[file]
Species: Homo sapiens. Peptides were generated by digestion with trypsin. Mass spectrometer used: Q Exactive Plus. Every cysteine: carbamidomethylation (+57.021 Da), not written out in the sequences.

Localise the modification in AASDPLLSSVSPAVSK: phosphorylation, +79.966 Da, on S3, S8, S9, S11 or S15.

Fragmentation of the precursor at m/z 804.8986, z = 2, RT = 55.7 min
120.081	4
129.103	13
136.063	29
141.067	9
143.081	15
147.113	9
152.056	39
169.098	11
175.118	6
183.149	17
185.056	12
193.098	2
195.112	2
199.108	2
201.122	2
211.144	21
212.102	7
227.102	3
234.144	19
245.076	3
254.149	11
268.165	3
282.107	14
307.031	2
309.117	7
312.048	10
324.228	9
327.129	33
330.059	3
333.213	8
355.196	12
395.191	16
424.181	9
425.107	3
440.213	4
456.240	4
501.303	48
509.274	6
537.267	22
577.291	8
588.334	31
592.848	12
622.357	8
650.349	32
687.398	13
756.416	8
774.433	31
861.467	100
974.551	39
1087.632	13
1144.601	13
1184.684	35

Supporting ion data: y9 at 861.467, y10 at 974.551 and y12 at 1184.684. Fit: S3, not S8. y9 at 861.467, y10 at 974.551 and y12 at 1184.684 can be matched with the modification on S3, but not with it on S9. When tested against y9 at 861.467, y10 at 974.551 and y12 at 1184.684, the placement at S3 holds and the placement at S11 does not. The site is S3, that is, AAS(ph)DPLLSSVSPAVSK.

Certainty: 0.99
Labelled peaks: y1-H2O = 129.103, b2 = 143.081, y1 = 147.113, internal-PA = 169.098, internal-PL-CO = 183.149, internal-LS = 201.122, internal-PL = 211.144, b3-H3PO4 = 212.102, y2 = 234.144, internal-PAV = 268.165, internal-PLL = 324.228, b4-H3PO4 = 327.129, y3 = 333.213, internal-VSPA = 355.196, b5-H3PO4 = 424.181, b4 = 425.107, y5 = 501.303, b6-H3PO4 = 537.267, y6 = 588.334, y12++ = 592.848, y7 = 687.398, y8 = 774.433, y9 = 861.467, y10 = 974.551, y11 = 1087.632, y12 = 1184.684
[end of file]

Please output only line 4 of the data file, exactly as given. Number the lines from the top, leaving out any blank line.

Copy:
120.081	4